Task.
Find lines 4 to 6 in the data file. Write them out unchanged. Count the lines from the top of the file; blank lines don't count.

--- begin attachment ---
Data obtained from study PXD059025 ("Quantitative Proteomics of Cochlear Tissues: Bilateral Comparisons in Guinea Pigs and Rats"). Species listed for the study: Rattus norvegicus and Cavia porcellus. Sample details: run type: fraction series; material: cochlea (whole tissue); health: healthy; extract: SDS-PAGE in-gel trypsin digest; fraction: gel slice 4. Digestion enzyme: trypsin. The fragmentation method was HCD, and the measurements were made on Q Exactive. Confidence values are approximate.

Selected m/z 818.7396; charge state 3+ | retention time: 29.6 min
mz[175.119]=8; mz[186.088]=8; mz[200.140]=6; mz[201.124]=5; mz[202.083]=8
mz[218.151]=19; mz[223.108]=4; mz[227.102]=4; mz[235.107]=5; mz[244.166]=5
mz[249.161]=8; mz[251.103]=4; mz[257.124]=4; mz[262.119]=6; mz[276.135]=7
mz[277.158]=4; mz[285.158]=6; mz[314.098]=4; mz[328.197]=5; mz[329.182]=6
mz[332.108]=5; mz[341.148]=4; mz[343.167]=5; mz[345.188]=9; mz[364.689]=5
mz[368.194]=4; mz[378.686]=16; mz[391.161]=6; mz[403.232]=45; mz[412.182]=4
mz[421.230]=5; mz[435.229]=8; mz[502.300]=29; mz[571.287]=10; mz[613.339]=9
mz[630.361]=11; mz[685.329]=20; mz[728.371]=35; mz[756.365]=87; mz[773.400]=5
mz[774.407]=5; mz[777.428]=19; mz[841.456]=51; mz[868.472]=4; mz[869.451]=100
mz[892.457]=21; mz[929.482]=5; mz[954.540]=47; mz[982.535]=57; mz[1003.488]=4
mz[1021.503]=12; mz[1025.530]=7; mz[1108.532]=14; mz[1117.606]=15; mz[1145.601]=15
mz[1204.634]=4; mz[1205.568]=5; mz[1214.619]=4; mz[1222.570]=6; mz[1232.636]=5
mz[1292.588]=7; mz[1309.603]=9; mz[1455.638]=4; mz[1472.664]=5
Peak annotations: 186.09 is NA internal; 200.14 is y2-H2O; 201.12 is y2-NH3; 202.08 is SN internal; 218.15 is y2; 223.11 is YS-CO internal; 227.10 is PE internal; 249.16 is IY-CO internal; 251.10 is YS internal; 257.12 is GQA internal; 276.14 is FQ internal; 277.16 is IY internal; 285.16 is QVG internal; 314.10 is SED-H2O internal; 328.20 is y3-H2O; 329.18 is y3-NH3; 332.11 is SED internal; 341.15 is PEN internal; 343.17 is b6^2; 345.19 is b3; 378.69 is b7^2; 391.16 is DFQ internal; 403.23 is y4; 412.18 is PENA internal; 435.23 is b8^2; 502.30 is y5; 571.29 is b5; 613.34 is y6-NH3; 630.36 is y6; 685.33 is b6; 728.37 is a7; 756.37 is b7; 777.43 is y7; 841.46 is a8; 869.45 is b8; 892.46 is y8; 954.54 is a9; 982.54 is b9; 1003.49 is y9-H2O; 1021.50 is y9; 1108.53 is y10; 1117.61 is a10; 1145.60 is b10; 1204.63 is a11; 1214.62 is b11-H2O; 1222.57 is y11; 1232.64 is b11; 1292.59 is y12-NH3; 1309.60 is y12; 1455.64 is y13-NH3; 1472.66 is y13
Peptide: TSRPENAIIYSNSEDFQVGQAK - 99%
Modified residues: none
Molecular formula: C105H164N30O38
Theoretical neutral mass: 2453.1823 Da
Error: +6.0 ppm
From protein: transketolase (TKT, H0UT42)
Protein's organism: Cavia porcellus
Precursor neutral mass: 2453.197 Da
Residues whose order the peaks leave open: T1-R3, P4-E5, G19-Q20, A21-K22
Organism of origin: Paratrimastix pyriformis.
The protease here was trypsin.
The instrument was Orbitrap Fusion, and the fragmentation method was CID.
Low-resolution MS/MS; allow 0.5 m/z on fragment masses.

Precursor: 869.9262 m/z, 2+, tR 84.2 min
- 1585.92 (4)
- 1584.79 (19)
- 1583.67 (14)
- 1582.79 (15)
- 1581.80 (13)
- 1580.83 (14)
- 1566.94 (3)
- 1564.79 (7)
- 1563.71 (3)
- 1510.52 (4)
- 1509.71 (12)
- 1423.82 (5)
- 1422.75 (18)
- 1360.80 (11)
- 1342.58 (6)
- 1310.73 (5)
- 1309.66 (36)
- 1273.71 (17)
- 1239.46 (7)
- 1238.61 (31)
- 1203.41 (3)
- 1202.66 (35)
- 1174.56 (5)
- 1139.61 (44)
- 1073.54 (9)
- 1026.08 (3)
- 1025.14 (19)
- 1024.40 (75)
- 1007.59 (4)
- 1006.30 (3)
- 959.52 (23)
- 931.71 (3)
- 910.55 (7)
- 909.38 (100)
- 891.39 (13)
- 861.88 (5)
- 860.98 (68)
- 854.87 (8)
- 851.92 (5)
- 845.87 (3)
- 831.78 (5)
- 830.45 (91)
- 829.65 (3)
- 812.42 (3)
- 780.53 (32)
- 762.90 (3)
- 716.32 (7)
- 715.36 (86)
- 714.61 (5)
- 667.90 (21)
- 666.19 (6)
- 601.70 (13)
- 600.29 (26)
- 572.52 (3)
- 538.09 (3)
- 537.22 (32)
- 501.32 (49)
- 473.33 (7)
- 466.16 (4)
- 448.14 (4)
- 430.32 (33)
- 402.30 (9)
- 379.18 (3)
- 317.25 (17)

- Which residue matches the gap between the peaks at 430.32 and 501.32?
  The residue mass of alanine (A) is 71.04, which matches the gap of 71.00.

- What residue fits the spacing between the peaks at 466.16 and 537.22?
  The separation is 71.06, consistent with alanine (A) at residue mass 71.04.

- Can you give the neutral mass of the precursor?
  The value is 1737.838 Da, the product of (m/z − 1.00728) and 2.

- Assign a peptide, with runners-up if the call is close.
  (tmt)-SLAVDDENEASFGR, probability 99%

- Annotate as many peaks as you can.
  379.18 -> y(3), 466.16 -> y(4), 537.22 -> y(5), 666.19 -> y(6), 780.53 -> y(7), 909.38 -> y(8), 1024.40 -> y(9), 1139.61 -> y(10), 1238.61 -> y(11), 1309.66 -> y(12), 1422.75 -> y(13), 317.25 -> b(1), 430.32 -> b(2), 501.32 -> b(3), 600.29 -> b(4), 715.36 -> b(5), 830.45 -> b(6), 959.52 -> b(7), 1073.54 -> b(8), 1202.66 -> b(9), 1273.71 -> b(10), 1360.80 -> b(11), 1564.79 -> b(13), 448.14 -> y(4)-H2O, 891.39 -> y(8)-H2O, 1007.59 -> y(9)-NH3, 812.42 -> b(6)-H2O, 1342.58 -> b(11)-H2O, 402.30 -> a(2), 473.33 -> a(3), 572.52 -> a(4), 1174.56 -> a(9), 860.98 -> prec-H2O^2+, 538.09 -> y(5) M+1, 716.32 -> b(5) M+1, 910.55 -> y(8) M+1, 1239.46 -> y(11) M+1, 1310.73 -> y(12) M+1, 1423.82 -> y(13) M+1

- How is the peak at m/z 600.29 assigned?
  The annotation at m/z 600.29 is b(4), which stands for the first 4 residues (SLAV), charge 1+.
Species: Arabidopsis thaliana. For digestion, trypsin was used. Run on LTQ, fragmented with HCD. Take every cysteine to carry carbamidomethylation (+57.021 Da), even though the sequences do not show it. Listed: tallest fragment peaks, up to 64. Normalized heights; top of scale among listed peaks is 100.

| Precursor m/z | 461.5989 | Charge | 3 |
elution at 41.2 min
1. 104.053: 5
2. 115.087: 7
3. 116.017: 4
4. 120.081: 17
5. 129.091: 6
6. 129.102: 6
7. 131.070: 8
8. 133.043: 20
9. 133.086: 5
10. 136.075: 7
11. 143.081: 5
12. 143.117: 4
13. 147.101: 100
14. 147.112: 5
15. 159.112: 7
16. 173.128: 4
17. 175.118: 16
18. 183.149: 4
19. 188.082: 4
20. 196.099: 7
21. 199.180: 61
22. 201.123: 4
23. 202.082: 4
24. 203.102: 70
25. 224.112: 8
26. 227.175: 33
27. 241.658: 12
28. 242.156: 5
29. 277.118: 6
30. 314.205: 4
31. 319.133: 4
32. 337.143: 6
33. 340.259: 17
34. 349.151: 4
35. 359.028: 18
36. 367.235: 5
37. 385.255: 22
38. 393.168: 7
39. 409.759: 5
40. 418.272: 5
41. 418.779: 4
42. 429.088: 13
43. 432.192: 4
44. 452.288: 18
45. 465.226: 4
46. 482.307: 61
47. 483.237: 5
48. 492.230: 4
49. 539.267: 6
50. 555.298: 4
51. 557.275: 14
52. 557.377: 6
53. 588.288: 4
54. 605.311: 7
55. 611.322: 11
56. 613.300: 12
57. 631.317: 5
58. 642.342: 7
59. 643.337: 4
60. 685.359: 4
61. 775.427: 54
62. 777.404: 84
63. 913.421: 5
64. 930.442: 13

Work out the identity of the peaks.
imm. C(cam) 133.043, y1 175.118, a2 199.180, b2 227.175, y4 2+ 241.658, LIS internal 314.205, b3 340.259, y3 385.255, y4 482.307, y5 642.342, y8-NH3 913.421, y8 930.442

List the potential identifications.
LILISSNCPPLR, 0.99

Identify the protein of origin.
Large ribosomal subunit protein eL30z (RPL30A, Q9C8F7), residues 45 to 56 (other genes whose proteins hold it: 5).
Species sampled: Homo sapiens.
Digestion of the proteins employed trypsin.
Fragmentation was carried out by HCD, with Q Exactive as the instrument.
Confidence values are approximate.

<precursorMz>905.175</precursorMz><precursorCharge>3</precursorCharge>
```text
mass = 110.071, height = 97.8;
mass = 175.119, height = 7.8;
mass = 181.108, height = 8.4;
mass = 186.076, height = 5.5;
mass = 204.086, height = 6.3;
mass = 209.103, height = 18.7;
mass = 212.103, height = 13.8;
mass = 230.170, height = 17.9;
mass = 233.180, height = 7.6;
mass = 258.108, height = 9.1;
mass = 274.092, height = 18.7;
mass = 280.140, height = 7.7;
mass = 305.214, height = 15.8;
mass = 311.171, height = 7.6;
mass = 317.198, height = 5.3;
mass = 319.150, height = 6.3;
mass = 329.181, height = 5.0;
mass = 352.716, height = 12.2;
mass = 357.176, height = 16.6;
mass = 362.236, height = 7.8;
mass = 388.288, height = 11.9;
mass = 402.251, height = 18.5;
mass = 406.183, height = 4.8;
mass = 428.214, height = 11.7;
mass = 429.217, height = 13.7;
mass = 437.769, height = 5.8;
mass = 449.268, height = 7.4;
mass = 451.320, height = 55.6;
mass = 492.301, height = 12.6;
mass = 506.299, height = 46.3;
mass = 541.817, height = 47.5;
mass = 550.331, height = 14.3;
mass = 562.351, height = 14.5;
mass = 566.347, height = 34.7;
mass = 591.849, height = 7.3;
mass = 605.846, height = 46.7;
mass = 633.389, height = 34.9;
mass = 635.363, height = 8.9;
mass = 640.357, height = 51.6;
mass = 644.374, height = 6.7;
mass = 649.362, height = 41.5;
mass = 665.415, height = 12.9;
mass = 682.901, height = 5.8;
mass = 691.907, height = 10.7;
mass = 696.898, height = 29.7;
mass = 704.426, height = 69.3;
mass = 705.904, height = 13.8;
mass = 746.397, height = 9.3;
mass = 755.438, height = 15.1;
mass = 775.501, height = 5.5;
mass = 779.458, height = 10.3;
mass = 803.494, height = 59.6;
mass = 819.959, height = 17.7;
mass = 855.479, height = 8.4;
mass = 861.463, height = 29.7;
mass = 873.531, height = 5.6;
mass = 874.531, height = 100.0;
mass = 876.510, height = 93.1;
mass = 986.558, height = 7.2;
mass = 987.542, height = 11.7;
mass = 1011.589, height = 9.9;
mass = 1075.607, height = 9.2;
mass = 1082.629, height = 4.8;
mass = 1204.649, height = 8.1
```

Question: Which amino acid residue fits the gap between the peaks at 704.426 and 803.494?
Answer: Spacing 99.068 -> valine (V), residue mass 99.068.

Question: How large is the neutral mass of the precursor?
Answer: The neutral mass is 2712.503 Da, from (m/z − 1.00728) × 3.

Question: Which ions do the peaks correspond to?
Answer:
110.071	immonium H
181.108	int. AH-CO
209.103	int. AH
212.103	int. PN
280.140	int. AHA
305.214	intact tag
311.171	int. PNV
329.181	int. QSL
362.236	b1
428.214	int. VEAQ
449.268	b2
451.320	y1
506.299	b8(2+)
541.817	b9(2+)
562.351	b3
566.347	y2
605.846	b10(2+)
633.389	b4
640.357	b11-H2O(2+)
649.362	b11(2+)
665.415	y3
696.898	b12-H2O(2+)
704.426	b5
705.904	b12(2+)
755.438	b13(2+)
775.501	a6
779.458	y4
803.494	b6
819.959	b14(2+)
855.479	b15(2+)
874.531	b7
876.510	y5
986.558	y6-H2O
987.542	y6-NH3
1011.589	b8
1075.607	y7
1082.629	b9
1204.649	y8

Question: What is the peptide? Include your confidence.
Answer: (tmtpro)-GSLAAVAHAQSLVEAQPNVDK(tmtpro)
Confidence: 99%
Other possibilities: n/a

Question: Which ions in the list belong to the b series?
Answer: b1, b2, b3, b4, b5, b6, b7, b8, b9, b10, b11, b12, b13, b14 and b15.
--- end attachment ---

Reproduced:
mz[218.151]=19; mz[223.108]=4; mz[227.102]=4; mz[235.107]=5; mz[244.166]=5
mz[249.161]=8; mz[251.103]=4; mz[257.124]=4; mz[262.119]=6; mz[276.135]=7
mz[277.158]=4; mz[285.158]=6; mz[314.098]=4; mz[328.197]=5; mz[329.182]=6